Author Earnings has just released their May 2016 report and it is clearly evident that major publishers are no longer experiencing a decline in e-book revenue and it looks like sales have leveled off. This is good news for the publishing industry because it looks like they have finally selected a pricing strategy that works for debut authors and perennial bestsellers.
The chart above chronicles the decline in major publishers e-book revenue from 2014 to the beginning of 2016, when the loses start to level off. In terms of overall Amazon sales, major publishers account for 23% of Amazon’s e-book unit sales.
One of the big reasons why publisher revenue is no longer slipping is due to the e-book pricing. In 2015 publishers renegotiated their contracts with Amazon and had more control over the pricing. At first, e-books simply cost too much and people either stopped buying e-books, cut down severely or decided to spend their money on indie authors. In 2016 the average price of a Big Five e-book dropped from $10.31 in January 2016 to $8.67 in May 2016, which warranted a closer look. But on the other hand, the Big Five’s loss of market-share in gross consumer dollar terms — and, more importantly, the ongoing decline in Big Five authors’ e-book earnings — have both continued relatively unabated.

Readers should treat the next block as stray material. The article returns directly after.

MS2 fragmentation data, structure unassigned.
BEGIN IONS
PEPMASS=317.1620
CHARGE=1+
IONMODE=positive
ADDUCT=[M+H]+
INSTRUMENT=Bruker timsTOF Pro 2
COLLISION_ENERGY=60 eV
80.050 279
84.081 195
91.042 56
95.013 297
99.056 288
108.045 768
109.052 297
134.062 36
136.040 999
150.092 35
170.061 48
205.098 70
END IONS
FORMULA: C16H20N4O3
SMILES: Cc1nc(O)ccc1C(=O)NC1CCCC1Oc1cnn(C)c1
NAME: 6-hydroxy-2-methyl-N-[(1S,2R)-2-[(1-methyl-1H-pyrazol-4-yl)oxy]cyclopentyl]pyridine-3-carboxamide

What is most interesting from this report is that indie book sales have also leveled off, but indies for the most part are earning more money than traditional authors. This is primarily due to them being able to set their own price, sell boxed sets and anthologies or run promotions.
Michael Kozlowski has written about audiobooks and e-readers for the past twelve years. Newspapers and websites such as the CBC, CNET, Engadget, Huffington Post and the New York Times have picked up his articles. He Lives in Vancouver, British Columbia, Canada.